Tom Wolf Stresses Higher Education And Eats Ice Cream at Penn State
Gubernatorial candidate Tom Wolf came to campus today to meet students and address supporters at Penn State. The campaign bus pulled up on Curtin Avenue outside of the Berkey Creamery bright and early this morning to the sound of applause from a crowd of about a hundred.
Wolf shook hands and took pictures with fans ranging from College Democrats to State College locals before heading into the Creamery for a quick five-minute speech. After a brief introduction, Wolf took some time to express the need to focus on higher education in Pennsylvania.
“I don’t care who you are, what your party is, or where you’ve grown up, but you can’t like what you’ve seen over the last four years, especially if you’re a student,” he said. “We’ve made higher education less affordable and less accessible. We’ve got to change that. There’s no one who appreciates higher education more than I do.”
While he never called out the current governor by name, Wolf was sure to take shots at incumbent Tom Corbett, who has deemphasized education over the course of his four-year term.
“When you graduate, I don’t want you thinking about going to New York or Boston or Austin,” Wolf told students. “I want you staying in Pennsylvania. We have some work to do to make that happen.”
His plan of action includes taking advantage of resources in Pennsylvania to spark the state’s faltering job creation numbers. Wolf talked about moneymakers such as hardwood reserves, coal, and natural gas, but said that it’s important to be responsible and environmentally minded when tapping those types of resources.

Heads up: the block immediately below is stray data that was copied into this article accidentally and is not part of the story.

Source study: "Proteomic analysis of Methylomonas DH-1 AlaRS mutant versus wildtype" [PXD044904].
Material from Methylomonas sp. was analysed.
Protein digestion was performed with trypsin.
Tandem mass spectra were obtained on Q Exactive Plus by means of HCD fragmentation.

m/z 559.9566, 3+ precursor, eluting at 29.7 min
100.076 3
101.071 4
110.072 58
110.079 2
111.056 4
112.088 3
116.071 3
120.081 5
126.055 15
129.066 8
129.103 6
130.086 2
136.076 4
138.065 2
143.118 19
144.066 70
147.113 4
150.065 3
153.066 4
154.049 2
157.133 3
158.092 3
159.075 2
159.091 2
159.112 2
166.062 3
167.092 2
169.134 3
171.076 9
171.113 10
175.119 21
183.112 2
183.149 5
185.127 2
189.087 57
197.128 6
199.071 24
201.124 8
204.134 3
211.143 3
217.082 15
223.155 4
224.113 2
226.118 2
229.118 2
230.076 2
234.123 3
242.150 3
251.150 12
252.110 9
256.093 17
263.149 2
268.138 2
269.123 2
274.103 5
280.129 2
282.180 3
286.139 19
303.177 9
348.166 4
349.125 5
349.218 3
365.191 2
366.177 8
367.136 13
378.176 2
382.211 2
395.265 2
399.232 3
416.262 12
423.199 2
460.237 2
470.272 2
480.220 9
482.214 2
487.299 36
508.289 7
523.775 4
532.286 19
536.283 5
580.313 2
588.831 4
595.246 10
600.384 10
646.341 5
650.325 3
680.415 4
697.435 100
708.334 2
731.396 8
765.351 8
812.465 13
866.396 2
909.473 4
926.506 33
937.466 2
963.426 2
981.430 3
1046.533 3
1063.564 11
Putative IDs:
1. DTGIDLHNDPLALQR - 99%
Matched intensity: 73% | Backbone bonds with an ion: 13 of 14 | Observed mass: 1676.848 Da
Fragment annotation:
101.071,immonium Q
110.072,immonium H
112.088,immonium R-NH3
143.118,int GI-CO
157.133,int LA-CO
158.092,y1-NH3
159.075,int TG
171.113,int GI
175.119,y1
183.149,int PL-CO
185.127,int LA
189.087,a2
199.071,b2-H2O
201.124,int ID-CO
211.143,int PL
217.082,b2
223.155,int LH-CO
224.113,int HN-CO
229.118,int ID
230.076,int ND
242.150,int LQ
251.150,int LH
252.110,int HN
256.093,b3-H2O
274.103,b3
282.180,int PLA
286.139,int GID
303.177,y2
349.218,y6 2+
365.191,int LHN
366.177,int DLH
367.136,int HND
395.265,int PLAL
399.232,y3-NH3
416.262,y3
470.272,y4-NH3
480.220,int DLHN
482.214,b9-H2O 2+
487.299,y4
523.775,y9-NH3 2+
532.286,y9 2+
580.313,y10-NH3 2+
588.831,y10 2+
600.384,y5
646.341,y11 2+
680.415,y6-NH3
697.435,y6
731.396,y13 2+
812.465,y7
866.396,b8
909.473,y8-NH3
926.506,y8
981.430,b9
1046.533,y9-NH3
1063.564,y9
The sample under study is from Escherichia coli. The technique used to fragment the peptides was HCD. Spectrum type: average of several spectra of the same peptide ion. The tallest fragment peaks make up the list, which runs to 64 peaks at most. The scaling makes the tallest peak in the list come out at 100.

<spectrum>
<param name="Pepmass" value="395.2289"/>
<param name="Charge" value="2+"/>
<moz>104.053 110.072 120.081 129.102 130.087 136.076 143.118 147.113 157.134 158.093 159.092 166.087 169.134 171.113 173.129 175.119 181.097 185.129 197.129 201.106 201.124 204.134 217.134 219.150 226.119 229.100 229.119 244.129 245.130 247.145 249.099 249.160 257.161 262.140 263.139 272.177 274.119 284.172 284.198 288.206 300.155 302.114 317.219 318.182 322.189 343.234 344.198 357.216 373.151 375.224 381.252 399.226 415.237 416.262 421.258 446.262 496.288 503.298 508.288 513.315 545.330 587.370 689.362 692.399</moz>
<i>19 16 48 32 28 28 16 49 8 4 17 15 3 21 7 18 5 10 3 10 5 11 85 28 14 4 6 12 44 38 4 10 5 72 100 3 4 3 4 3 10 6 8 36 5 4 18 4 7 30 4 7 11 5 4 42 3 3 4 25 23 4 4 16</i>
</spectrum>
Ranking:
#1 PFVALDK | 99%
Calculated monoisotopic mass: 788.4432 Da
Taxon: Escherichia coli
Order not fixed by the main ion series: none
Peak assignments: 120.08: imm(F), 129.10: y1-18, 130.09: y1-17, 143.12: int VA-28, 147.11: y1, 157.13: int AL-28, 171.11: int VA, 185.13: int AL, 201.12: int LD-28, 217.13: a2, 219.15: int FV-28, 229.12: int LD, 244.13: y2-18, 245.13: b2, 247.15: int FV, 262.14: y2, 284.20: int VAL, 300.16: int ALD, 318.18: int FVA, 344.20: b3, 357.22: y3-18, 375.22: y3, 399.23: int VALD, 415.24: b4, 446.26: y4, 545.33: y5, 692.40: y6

“I used to say we went from ninth to 47th in job creation, but now we’re 50th,” he said. “Anyone who has taken geography knows that we only have 50 states in America. Whatever this governor is doing doesn’t work. That’s just objective.”
Corbett certainly isn’t a favorite around State College, nor is he a favorite in the polls ahead of Tuesday’s election. The most recent poll data has Wolf leading by anywhere from seven to 13 percentage points. Even so, the could-be governor stressed the need to go out and vote on November 4.
“I don’t care what the polls say. All I know is that the only polls that really count are the ones on Election Day,” he said. “If you don’t turn out, I don’t win, and if I don’t win I don’t get to make Pennsylvania better.”
With that, he got a small chocolate ice cream, schmoozed with a few more supporters, and got back on the campaign bus.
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